WASHINGTON — Former Michigan Gov. Jennifer Granholm won Senate confirmation Thursday to be energy secretary, joining President Joe Biden's Cabinet as a leader of Biden’s effort to build a green economy as the United States moves to slow climate change. The vote was 64-35, with all Democrats and 14 Republicans, including GOP leader Mitch McConnell of Kentucky, voting yes. Granholm, 62, served two terms as governor in a state dominated by the auto industry and devastated by the 2008 recession. She has promoted emerging clean energy technologies, such as electric vehicles and battery manufacturing, as an answer for jobs that will be lost as the U.S. transitions away from oil, coal and other fossil fuels. Granholm, who was sworn in late Thursday, is just the second woman to serve as energy secretary. She tweeted her thanks to senators and said, "I’m obsessed with creating good-paying clean energy jobs in all corners of America in service of addressing our climate crisis. I’m impatient for results. Now let’s get to work!'' Sen. Joe Manchin, chair of the Senate Energy and Natural Resources Committee, said Granholm has the leadership skills, vision and compassion needed at the Energy Department to “develop innovative solutions for the climate challenge'' while preserving jobs. Granholm is committed to working every day “to ensure that we don’t leave any workers behind as we move towards a cleaner energy future,'' said Manchin, D-W.Va. During her confirmation hearing last month, Granholm pushed her plans to embrace new wind and solar technologies. But her position caused tension with some Republicans who fear for the future of fossil fuels. “We can buy electric car batteries from Asia, or we can make them in America,” Granholm told senators. “We can install wind turbines from Denmark, or we can make them in America.'' Wyoming Sen. John Barrasso, the top Republican on the Senate energy committee, said Biden “seems to want to pull the plug on American energy dominance. So I cannot in good conscience vote to approve his nominee for secretary of energy.'' Barrasso and other Republicans have complained that a freeze imposed by Biden on oil and gas leases on federal lands is taking a “sledgehammer” to Western states’ economies. The moratorium could cost tens of thousands of jobs unless rescinded, Barrasso said. He and other Republicans also bemoaned Biden’s rejection of the Keystone XL pipeline from Canada to the U.S. Gulf Coast, saying thousands of jobs will be lost and a friendly source of oil left idle. Granholm assured lawmakers that creating jobs was her top priority — and Biden's. “We cannot leave our people behind. In West Virginia, and in other fossil fuel states, there is an opportunity for us to specialize in the technologies that reduce carbon emissions, to make those technologies here, to put people to work here, and to look at other ways to diversify,'' she said at her Jan. 27 hearing. During her introduction as Biden's nominee, Granholm described arriving in the U.S. at age 4, brought from Canada by a family “seeking opportunity.” She said her father found work as a bank teller and retired as head of the bank. “It’s because of my family’s journey and my experience in fighting for hardworking Michigan families that I have become obsessed ... with gaining good-paying jobs in America in a global economy,” she said. In other action Thursday on Biden's Cabinet nominees: SURGEON GENERAL Surgeon general nominee Dr. Vivek Murthy said Americans must not lose track of opioid addiction and other health emergencies amid the intense national focus on overcoming the coronavirus pandemic. He told senators at a hearing that “we cannot neglect the other public health crises that have been exacerbated by this pandemic, particularly the opioid epidemic, mental illness and racial and geographic health inequities.” After dipping slightly, opioid deaths have risen again, the result of street formulations laced with the powerful painkiller fentanyl. Murthy told the Senate Health, Education, Labor and Pensions Committee that the overdose rescue drug naloxone should be even more widely available and that medication-assisted treatment must be expanded. Murthy, who was surgeon general in the Obama administration, has drawn opposition from gun rights groups because of his assessment that gun violence is a public health problem. But he tried to dispel notions that he would launch a crusade against guns. He told Sen. Mike Braun, R-Ind., that while he supports government studying the problem, “my focus is not on this issue, and if I’m confirmed it will be on COVID, on mental health and substance use disorder.” TRADE REPRESENTATIVE Biden’s pick for U.S. trade representative promised to work with America’s allies to combat China’s aggressive trade policies, indicating a break from the Trump administration’s go-it-alone approach. Katherine Tai told the Senate Finance Committee that rebuilding international alliances would be a priority, as well as "reengaging with international institutions? to present Beijing with “a united front of U.S. allies.? Tai did not address whether the Biden administration would drop former President Donald Trump’s tariffs on imported steel and aluminum or whether it would revive the Obama administration's Asia-Pacific trade deal, which Trump killed. BUDGET DIRECTOR Another key Republican lawmaker came out against Biden’s embattled pick to head the Office of Management and Budget, Neera Tanden, raising further questions about her viability. Iowa GOP Sen. Chuck Grassley told reporters he won't support her nomination. He and Alaska Republican Sen. Lisa Murkowski were two Republicans seen as potentially gettable votes for the White House, as Grassley had previously said he’d had good conversations with Tanden. Murkowski has yet to say how she'd vote. With a handful of other key centrist Republicans coming out against her in recent days, Tanden’s path to confirmation hinges largely on Murkowski and Sen. Kyrsten Sinema, D-Ariz., neither of whom have made their positions known. The White House was forced to search for a Republican to support Tanden after West Virginia Sen. Joe Manchin announced his opposition last week. Lawmakers have largely cited Tanden’s controversial and at times harshly critical tweets about members of both parties in explaining their opposition to her. ___ Associated Press writers Alexandra Jaffe, Ricardo Alonso-Zaldivar and Paul Wiseman contributed to this report. Matthew Daly, The Associated Press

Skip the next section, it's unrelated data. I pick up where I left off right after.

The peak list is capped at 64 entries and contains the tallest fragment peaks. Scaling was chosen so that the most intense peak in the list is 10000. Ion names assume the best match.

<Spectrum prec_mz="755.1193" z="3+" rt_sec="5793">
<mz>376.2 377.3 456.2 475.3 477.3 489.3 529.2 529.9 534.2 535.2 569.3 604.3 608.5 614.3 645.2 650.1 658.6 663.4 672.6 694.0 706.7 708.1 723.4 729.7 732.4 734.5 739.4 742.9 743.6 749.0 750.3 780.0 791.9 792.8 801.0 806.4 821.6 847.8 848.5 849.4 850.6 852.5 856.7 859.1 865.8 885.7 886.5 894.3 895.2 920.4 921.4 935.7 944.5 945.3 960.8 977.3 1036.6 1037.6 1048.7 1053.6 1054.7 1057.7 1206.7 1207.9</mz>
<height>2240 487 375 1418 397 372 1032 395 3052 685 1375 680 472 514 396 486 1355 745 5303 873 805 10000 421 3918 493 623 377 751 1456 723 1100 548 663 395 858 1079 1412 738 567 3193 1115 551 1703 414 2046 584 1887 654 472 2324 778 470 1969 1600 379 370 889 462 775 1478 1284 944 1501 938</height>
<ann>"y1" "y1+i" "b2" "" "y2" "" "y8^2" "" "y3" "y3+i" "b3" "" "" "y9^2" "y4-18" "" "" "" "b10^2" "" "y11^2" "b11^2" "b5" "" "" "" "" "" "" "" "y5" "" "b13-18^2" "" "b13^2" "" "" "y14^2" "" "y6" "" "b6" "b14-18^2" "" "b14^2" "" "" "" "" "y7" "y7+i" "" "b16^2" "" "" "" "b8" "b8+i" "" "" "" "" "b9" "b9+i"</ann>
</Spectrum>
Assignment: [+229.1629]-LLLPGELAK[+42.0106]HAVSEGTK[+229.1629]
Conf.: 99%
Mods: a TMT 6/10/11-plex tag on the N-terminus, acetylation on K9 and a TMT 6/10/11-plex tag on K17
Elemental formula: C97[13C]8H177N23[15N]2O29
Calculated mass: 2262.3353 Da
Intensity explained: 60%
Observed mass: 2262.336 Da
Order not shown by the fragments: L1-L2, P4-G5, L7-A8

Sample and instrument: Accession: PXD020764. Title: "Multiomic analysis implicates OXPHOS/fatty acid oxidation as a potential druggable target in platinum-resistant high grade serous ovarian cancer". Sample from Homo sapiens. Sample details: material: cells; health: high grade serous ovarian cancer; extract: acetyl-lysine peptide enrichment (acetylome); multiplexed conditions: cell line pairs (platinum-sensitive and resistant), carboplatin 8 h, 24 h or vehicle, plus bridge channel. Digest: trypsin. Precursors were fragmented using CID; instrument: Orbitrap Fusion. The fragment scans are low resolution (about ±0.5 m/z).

The Nasdaq recovered as the bond rout retreated on Friday, but most other equity markets swooned around the world as data showing a strong rebound in U.S. consumer spending kept fears of rising inflation alive. Shares of Amazon.com Inc, Microsoft Corp and Alphabet Inc edged up after bearing the brunt of this week's downdraft to help the Nasdaq shake off its worst day in almost four months on Thursday. The Nasdaq Composite advanced 0.56% while the S&P 500 slipped 0.48% after a late-session surge failed to hold.